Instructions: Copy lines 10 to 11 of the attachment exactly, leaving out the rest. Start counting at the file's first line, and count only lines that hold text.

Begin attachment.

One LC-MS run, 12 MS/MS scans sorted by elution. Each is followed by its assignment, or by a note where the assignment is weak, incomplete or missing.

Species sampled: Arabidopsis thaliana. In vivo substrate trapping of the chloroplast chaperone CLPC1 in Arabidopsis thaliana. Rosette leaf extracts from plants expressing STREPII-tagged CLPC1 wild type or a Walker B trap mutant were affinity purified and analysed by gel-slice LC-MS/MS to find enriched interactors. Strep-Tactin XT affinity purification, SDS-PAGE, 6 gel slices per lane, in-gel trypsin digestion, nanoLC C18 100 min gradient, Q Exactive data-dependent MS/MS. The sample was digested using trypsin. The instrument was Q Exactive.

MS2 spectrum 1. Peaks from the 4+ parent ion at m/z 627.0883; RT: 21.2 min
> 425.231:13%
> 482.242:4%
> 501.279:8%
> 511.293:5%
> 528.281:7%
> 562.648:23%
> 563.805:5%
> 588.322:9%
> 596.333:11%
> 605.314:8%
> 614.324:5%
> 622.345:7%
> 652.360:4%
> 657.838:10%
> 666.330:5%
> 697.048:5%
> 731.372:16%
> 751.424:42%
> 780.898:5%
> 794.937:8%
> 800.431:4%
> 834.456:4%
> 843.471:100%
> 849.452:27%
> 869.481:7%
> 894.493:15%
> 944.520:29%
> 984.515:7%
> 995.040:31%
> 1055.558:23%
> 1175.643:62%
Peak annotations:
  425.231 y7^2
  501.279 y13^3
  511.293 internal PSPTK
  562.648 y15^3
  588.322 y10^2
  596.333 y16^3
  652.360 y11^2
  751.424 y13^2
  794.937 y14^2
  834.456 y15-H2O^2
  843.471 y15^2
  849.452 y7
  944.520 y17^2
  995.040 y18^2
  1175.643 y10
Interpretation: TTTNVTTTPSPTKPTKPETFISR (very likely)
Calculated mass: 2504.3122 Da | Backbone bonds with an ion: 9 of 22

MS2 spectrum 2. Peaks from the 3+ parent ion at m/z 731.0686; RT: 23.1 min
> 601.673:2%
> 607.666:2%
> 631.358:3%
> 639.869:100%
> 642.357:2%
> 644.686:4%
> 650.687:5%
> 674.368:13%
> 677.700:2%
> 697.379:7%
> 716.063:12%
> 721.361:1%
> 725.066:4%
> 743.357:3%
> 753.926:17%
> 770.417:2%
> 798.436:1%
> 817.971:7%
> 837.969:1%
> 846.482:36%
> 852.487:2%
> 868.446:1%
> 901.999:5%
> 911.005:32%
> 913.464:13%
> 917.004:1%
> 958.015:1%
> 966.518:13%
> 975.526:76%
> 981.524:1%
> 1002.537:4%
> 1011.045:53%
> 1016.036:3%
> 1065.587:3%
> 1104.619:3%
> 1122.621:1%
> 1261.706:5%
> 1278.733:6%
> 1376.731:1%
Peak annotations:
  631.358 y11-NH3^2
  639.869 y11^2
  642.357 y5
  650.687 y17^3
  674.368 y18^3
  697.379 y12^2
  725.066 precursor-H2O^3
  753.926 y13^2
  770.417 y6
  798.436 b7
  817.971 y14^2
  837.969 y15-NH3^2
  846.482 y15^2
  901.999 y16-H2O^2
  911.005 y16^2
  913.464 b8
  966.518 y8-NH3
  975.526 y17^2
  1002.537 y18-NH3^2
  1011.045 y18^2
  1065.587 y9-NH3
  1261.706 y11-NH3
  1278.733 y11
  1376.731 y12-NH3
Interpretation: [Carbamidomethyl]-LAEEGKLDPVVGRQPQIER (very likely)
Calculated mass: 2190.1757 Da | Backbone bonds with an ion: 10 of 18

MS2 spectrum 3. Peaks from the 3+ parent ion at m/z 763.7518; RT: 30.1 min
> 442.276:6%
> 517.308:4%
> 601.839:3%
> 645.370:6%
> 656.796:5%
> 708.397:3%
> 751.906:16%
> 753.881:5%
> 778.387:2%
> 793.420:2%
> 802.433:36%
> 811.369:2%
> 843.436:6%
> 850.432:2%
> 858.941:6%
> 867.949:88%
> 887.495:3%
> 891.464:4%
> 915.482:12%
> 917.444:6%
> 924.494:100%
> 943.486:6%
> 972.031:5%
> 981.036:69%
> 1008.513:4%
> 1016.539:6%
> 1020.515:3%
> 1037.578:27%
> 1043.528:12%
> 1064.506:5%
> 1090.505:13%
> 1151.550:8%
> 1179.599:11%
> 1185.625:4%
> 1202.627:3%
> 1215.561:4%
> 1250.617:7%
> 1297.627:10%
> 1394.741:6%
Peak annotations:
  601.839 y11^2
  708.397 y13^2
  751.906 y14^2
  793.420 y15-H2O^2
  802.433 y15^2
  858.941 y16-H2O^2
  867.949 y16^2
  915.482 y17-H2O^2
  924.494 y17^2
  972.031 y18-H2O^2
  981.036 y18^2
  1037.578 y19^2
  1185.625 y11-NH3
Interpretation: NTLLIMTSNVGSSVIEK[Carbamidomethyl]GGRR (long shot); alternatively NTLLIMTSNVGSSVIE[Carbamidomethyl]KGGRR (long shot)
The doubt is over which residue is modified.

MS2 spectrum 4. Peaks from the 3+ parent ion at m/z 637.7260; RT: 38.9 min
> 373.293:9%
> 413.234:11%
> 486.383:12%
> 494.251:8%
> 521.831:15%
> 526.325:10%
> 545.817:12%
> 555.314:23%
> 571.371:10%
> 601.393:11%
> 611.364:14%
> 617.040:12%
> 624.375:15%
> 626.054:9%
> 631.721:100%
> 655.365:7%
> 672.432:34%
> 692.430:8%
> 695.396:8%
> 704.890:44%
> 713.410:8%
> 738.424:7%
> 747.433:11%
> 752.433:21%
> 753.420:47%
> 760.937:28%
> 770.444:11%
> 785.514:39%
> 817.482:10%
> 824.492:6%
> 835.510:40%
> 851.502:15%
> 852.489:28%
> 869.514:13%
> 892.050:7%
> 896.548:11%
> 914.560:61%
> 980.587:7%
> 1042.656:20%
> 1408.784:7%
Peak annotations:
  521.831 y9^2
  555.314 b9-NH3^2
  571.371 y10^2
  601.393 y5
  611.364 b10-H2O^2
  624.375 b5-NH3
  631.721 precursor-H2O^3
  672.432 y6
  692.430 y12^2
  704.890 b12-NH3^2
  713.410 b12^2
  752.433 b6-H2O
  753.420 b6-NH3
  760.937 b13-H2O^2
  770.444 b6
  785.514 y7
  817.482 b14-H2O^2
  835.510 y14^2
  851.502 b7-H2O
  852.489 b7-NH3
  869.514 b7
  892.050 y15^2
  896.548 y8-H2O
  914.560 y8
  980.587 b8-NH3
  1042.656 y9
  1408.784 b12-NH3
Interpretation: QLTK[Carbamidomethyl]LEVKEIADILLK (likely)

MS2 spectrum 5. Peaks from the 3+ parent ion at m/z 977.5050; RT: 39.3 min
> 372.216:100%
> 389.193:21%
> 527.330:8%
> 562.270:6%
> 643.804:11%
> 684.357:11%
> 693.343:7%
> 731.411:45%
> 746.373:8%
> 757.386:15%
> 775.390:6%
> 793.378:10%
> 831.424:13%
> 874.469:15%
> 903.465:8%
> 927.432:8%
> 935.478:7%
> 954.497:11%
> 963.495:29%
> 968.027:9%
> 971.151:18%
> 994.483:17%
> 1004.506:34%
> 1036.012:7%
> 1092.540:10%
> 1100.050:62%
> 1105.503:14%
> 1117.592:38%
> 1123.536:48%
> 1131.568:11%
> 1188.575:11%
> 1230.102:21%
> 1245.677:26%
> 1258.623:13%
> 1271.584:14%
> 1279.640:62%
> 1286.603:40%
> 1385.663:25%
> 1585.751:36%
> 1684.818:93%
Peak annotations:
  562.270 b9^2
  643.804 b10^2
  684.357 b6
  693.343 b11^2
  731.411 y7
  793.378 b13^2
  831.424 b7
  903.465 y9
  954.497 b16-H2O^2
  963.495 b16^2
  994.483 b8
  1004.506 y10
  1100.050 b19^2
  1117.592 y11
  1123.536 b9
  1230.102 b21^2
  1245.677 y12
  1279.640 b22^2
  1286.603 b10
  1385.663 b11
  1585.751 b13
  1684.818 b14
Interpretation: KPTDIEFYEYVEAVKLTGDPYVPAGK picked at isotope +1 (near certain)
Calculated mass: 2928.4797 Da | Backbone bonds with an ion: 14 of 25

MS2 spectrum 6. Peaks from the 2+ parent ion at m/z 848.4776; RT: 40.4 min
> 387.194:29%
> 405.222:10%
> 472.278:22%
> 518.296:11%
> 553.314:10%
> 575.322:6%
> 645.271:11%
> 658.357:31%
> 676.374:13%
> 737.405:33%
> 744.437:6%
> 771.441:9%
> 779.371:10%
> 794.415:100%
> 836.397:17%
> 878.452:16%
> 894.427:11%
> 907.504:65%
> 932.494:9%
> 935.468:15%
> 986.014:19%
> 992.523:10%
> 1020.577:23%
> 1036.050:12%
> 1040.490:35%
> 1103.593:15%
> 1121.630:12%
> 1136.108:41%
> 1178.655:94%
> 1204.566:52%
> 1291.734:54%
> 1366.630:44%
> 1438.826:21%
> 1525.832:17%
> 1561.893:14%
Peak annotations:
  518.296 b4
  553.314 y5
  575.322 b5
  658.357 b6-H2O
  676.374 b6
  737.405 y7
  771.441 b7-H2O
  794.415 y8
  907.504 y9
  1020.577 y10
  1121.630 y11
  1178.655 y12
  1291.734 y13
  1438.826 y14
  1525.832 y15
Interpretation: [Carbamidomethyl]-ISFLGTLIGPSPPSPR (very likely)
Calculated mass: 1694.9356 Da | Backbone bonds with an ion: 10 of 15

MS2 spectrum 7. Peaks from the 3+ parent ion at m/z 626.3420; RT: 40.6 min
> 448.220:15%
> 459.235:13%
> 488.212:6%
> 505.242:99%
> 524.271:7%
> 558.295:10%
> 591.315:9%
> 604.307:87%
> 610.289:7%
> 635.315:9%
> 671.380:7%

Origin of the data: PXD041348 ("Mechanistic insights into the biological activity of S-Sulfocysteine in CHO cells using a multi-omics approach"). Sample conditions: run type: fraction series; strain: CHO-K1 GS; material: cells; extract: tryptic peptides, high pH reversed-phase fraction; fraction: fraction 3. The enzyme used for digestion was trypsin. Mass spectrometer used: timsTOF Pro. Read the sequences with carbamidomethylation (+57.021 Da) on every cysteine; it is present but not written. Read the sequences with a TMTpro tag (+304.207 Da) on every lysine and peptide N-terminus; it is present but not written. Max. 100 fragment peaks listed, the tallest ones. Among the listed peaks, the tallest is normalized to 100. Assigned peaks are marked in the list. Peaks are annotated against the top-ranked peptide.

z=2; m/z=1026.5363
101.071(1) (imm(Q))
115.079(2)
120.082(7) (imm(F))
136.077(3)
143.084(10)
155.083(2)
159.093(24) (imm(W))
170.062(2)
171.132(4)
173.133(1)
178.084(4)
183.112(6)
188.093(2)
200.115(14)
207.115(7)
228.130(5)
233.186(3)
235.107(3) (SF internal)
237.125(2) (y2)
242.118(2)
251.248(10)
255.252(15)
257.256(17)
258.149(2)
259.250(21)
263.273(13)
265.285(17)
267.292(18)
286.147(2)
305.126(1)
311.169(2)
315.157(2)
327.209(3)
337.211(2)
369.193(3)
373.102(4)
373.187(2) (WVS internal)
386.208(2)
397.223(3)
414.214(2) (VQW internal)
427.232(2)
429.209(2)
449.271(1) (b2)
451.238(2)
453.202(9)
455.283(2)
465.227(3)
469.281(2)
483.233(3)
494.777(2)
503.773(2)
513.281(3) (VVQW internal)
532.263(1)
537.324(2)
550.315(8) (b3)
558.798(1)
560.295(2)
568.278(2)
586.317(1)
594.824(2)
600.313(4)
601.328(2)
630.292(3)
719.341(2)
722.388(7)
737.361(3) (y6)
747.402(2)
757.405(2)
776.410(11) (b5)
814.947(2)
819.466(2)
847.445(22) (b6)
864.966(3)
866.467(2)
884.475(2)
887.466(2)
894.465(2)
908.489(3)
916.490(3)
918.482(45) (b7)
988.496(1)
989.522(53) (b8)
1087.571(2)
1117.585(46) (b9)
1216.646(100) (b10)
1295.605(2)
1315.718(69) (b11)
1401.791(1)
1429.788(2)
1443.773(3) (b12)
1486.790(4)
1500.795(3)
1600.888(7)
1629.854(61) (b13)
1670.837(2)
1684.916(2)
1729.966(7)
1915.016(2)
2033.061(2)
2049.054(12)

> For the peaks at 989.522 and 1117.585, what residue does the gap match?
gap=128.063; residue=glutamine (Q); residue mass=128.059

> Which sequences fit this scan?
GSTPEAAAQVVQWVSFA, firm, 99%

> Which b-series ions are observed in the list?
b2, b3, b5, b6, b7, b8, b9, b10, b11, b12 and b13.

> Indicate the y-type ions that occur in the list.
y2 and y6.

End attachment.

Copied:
> 563.805:5%
> 588.322:9%